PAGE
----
McGlone letter demonstrates how little he knows
As he rails against Rehoboth Beach Mayor Cooper and the proposed new city hall in a letter that he has been circulating, mayoral candidate Tom McGlone demonstrates only how little he knows about Rehoboth Beach and the workings of our city government. As an architect and member of the City Hall Complex Master Plan Task Force, I'd like to set the record straight.
The concept of a new city hall did not just pop up out of thin air or off the top of Mayor Cooper's head as McGlone asserts. In fact, over the past ten years, the Mayor and City Commissioners have recognized and discussed the need to provide vastly improved facilities for nearly all departments of city government. I wish to point out that at present, working conditions in the police department and the 911 Center are deplorable and close to unbearable for the city employees who occupy unacceptable spaces as they try to properly perform their duties. Our Mayor and Commissioners are concerned about the potential liability the city faces given the unacceptable way in which we must handle detained persons. Our facilities for this are totally inadequate.
Because these units of city government are particularly crucial to public safety and for a variety of other legitimate reasons, it was prudent for Mayor Cooper to begin a process of planning for the needed improvements. Late in 2011, he created the task force, composed of knowledgeable citizens and heads of some city government departments. A team of consultants was given an initial contract to assess the existing city hall complex and to determine how best to provide the needed improvements. In taking these actions, Mayor Cooper demonstrated strong leadership.
The initial assessment revealed that it would be more effective and efficient to replace rather than try to update the existing city hall building, and that conclusion is what has led to the continuing planning effort. To be clear, the mayor did not enter this process with a preconceived vision that we needed a new building to house city offices. With approval of the city commissioners at every step of the way, the consulting team has proceeded to develop alternative concepts for replacing portions of the building while keeping all city offices in operation, to prepare building massing studies, and based upon reactions from task force members, to finalize a schematic design. At every stage of this process, alternatives have been accompanied by cost estimates.
We are near the end of the schematic phase. At that point, the emerging design and preliminary cost estimate will be presented and discussed in a fully open meeting of the Mayor and Commissioners, before the project proceeds into its next phase - design development - during which plans and costs will be further refined and finalized.
Rehoboth Beach taxpayers have been informed of this process since the beginning. The agendas and minutes of all task force meetings have been loaded on the city's website. The Cape Gazette has provided constant coverage including graphics of the developing plans. Open discussions have been held in meetings of the Mayor and City Commissioners. Citizens have been invited to tour the existing facilities to see the poor working conditions for themselves. It is clear that Tom McGlone has not bothered to follow the process, visit the existing facility or understand the nature of the problem that city officials are addressing in a carefully considered and responsible way.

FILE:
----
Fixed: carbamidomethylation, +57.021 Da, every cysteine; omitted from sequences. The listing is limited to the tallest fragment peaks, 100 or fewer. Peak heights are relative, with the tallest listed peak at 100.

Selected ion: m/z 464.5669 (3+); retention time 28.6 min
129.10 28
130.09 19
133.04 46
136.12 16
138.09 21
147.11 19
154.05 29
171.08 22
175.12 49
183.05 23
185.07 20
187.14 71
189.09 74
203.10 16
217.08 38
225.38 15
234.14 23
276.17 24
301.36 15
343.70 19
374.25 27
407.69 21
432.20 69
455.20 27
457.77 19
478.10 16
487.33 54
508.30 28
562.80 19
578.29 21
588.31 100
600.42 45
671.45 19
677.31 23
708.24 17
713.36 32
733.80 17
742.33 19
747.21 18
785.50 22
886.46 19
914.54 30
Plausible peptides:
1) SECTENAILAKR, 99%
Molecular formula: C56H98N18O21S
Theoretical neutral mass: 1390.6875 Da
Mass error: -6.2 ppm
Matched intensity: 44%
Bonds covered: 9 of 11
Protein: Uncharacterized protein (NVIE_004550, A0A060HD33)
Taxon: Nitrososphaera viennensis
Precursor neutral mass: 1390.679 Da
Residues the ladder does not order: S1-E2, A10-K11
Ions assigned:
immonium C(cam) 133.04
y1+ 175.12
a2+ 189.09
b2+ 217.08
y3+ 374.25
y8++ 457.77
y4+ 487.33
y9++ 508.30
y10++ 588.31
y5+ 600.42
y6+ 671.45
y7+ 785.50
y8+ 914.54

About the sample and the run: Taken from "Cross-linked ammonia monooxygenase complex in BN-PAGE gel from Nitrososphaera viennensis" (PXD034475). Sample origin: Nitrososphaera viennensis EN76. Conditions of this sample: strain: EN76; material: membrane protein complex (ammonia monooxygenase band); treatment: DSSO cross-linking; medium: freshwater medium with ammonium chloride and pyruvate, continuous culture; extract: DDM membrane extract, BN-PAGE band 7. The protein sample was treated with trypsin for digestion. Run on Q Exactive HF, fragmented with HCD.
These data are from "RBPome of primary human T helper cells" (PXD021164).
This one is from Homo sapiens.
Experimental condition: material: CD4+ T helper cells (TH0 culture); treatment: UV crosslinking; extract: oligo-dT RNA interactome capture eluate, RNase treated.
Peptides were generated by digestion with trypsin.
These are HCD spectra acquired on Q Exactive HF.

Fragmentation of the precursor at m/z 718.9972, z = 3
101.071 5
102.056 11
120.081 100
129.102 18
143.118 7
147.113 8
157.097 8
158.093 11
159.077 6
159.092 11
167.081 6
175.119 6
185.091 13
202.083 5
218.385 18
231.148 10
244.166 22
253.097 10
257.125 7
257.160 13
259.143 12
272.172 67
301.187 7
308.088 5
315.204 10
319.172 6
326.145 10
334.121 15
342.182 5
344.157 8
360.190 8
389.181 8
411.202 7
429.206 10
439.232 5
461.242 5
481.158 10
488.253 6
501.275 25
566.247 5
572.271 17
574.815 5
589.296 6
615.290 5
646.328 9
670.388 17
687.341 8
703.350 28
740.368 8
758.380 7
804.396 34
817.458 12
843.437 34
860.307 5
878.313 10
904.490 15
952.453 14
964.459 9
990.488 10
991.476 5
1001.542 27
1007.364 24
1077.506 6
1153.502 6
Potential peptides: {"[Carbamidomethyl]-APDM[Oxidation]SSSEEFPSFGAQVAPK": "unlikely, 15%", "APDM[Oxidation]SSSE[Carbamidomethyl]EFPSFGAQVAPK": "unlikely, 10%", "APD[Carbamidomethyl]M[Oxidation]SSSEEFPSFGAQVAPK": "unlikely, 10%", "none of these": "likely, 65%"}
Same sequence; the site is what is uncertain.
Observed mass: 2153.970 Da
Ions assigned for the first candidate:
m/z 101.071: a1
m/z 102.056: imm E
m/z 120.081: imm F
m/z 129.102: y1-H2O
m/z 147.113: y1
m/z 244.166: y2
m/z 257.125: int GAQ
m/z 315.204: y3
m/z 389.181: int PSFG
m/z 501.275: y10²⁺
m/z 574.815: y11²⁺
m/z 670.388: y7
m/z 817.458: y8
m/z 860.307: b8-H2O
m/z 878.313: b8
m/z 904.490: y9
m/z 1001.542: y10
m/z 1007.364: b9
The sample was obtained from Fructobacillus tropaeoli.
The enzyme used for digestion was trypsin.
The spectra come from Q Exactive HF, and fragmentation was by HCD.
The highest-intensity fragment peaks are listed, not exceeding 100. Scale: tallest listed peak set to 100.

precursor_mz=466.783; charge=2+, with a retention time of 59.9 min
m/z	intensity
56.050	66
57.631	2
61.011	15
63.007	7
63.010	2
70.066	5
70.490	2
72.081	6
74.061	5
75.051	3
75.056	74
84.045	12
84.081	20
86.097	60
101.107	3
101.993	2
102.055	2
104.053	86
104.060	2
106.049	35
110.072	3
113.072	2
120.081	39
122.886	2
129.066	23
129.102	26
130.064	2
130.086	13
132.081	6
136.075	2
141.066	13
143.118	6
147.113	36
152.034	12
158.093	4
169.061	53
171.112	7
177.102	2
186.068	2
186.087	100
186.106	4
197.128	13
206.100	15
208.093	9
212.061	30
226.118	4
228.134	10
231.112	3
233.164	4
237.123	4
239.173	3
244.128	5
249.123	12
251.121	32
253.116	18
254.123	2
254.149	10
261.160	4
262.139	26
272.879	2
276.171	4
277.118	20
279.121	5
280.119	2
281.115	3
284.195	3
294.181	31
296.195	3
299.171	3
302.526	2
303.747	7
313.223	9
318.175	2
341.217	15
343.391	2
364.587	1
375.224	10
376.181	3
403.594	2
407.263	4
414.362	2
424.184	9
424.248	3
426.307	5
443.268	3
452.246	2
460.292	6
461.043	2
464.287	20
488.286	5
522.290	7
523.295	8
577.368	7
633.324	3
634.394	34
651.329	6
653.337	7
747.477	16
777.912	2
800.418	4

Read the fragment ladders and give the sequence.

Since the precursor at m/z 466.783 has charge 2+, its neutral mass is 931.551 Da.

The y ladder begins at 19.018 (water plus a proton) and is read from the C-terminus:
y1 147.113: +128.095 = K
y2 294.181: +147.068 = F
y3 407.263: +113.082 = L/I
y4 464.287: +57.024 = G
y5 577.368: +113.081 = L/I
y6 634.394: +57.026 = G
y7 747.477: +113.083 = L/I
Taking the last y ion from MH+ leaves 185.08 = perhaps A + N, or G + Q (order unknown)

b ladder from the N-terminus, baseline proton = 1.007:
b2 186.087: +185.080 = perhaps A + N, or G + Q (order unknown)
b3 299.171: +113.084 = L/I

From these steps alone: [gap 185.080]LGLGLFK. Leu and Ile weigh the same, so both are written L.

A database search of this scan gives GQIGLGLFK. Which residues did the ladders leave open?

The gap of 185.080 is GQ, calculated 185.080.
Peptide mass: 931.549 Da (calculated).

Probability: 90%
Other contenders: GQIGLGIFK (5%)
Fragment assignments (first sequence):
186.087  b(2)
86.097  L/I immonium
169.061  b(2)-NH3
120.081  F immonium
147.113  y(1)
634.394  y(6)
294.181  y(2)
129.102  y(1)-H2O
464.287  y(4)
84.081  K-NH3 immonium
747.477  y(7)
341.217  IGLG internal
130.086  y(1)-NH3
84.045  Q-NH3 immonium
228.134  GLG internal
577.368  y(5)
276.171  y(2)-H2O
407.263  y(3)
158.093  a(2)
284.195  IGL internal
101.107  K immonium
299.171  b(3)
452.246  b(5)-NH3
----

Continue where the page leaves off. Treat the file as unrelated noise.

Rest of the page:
As anyone who has paid attention to his years as mayor knows, Sam Cooper is ultra-conservative when it comes to spending. He commits tax dollars and enters into financial obligations with utmost care. This is a principal reason our city property taxes are so low. It also explains how the city so comfortably weathered the great recession.
At a meeting of the task force on April 18, 2013, the mayor delivered a carefully prepared and most thoughtful treatise on current city debt and financing options for the ocean outfall project as well as a new city hall complex and other minor obligations. During that presentation, the mayor indicated that the ocean outfall project would continue to be the city's No. 1 priority in terms of funding. I do not believe that raising city property taxes was listed as one of the options, although I do know that the mayor believes that property owners have a responsibility to share in the costs of major projects that affect them. Most importantly, the mayor's presentation offered evidence that a number of creative financing options can be pursued to enable both of these substantial projects while minimizing the burden on taxpayers. Tom McGlone naively believes raising property taxes is the only option.
Finally, our task force discussions have centered on solving the immediate need for improved city office facilities. At no time have we discussed enlarging the convention center or building a parking garage. Mayor Cooper's position on this has been consistent. He has provided real leadership on the city hall issue and has done so in a most responsible way. It is Tom McGlone's letter and the thinking behind it that are both misleading and irresponsible.
James E. Ellison